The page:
How Digg's API Exposed 159 Fake Accounts Digg Claims Were Internal Tests

A Digg community member, suspicious of some top links, used the site's Digg API to uncover a 159 fake accounts. By comparing the stories voted on by these accounts to other stories, he discovered what appeared to be directed fraud and what Digg now calls "tests to find spam vulnerabilities." We spoke to the community member to learn how he used the site's API and what he learned.

Mohanraj Thirumalai, or Mohan, is known on Digg as Lt. General Panda. He first became suspicious when Digg announced a change to its algoritm, something he said the company has kept secret in the past. So, he used the API to retrieve every story that made the Digg home page between October 1 and October 23, in order to get a good comparison between stories both before and after the change.

Techcrunch summarizes what Mohan found:

The 159 dummy accounts, which were given pathetically anonymous names, seem to have contributed systematically to submissions from Digg publishing partners, including TechCrunch. The suspicious activity seems to have started after the algorithm revision of October 15th, after which time a number of submissions (though by no means all front-page stories) were blatantly promoted by these accounts.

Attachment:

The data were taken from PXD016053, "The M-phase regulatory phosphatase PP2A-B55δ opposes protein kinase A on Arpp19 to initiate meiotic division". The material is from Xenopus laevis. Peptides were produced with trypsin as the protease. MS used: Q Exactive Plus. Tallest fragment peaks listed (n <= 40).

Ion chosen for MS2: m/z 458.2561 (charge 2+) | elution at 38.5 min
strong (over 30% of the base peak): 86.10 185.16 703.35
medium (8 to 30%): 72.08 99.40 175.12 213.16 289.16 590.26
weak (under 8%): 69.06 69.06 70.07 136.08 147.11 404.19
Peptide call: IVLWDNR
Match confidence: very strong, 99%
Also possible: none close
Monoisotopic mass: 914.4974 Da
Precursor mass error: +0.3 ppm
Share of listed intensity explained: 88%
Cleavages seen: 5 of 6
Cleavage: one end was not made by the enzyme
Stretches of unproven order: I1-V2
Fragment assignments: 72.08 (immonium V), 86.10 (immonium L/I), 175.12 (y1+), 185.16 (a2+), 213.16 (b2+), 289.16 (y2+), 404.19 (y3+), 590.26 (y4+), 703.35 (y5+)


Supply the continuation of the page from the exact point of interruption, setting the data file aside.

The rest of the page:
Mohan first attempted to reach out to Digg directly. When he didn't hear back in an hour, he published his findings. To add to his suspicion, the fake accounts stopped digging stories when he alerted Digg. "There was this one hour time period where only Digg and my wife knew about it," he said.

When we spoke to Mohan, it had been nearly 24 hours without a response from Digg. "If this is just an algoritm fine-tuning, why was there so much change?" he said. According to Mohan, Digg has proudly shared that it has monitors of suspicious activity. "If I was able to download this data and see this, why can't you do this?"

In a message later posted on the Digg blog, the company acknowledged that it owned the fake accounts:

As with many sites, we continuously run tests on the site to expose vulnerabilities in our own security. In this case, we did have a number of our internal test accounts Digging content from the Upcoming section of the site. We learned a great deal about some vulnerabilities in how users can inappropriately Digg stories into the home page. We have already made some changes over the last few weeks and are going to be making some other changes to the site this week to address a few of the issues we found. Similar to how good security companies try to break their own security, we have always tested and will always run tests to find spam vulnerabilities on Digg.

The company may have been understandably distracted by recent events. This week it laid off 25 employees, apparently including its Director of Communications. And while Digg could have been more open, the upside is Mohan's experience shows off the company's powerful API. This is a new era of transparency when even internal tests can't get past a developer and an API Key.

And this experience won't stop Mohan. He's currently working on tools for Twitter and Digg. "Mostly statistical stuff," he said.

Update: Mohan has responded to the Digg post.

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